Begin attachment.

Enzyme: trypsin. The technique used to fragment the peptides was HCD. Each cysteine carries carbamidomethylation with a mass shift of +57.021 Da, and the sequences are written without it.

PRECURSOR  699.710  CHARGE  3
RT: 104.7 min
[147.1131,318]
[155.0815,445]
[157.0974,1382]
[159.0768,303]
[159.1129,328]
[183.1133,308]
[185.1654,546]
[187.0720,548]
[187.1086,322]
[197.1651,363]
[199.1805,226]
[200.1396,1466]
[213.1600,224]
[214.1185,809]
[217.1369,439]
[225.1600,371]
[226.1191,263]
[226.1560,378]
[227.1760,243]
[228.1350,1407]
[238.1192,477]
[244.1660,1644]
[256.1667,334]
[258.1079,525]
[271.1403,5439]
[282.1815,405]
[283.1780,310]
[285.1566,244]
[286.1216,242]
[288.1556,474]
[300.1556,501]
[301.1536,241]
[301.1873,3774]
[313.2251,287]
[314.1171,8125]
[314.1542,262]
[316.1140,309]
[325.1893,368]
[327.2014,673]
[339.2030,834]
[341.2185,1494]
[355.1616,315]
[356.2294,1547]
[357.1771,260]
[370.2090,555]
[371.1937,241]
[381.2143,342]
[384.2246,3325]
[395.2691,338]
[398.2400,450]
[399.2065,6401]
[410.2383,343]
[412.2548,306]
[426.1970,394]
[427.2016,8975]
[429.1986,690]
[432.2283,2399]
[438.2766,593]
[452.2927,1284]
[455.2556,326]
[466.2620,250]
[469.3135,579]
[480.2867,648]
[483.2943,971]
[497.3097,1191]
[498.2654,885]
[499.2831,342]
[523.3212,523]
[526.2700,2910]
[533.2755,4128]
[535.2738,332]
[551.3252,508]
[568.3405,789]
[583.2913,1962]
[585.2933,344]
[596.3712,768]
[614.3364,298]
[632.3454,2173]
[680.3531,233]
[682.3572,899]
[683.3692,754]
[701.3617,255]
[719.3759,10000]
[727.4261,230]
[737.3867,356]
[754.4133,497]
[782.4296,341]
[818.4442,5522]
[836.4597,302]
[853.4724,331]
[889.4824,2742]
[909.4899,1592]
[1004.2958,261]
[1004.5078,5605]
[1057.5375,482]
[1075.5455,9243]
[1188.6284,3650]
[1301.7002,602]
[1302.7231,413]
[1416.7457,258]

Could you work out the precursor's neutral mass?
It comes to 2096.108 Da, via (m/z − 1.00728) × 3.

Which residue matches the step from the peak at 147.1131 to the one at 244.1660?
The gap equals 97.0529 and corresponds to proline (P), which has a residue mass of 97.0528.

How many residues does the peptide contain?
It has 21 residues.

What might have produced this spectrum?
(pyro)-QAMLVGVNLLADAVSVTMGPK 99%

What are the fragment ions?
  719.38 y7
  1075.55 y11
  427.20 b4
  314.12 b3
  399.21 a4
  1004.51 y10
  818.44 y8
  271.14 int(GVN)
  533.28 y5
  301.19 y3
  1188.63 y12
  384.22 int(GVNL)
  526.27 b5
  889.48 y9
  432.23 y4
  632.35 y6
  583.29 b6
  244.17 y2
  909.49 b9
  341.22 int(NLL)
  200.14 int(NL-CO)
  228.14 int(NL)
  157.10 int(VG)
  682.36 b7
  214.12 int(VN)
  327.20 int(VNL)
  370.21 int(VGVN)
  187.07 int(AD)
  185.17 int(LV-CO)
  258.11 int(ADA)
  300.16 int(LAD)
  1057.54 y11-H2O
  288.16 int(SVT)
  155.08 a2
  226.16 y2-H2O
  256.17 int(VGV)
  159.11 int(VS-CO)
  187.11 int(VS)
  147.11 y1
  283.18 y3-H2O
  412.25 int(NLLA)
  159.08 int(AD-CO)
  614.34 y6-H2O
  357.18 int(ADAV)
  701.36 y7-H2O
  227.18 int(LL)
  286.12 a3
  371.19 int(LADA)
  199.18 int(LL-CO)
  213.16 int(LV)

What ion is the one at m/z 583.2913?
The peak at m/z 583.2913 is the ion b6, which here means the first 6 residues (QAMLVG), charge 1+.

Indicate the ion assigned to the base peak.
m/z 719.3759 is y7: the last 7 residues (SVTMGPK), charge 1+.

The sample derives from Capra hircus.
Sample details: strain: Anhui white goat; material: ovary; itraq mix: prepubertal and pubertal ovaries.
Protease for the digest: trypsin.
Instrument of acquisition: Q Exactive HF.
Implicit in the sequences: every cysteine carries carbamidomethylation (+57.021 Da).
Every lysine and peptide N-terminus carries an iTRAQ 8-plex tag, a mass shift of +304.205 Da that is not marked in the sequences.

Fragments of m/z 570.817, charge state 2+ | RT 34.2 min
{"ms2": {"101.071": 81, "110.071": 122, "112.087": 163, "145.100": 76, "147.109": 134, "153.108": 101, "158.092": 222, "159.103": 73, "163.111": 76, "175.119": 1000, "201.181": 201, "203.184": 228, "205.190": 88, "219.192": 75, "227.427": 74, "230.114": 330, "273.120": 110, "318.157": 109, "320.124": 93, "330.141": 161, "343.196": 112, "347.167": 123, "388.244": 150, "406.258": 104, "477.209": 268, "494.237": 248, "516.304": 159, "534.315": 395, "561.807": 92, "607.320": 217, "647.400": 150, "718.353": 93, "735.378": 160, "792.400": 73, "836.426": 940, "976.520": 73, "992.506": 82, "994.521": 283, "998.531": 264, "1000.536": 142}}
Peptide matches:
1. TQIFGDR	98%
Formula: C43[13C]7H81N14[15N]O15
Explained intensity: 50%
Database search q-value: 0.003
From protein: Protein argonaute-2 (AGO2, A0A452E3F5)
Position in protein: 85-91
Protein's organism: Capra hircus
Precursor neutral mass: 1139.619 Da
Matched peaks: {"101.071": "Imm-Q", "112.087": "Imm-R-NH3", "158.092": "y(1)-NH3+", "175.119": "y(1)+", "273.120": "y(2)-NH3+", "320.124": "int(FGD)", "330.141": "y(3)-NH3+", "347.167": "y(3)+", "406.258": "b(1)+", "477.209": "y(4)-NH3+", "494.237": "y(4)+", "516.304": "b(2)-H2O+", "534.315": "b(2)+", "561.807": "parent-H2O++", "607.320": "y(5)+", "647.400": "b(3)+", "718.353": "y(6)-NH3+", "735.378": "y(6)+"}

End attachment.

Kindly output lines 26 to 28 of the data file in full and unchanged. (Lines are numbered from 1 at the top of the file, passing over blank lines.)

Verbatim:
[256.1667,334]
[258.1079,525]
[271.1403,5439]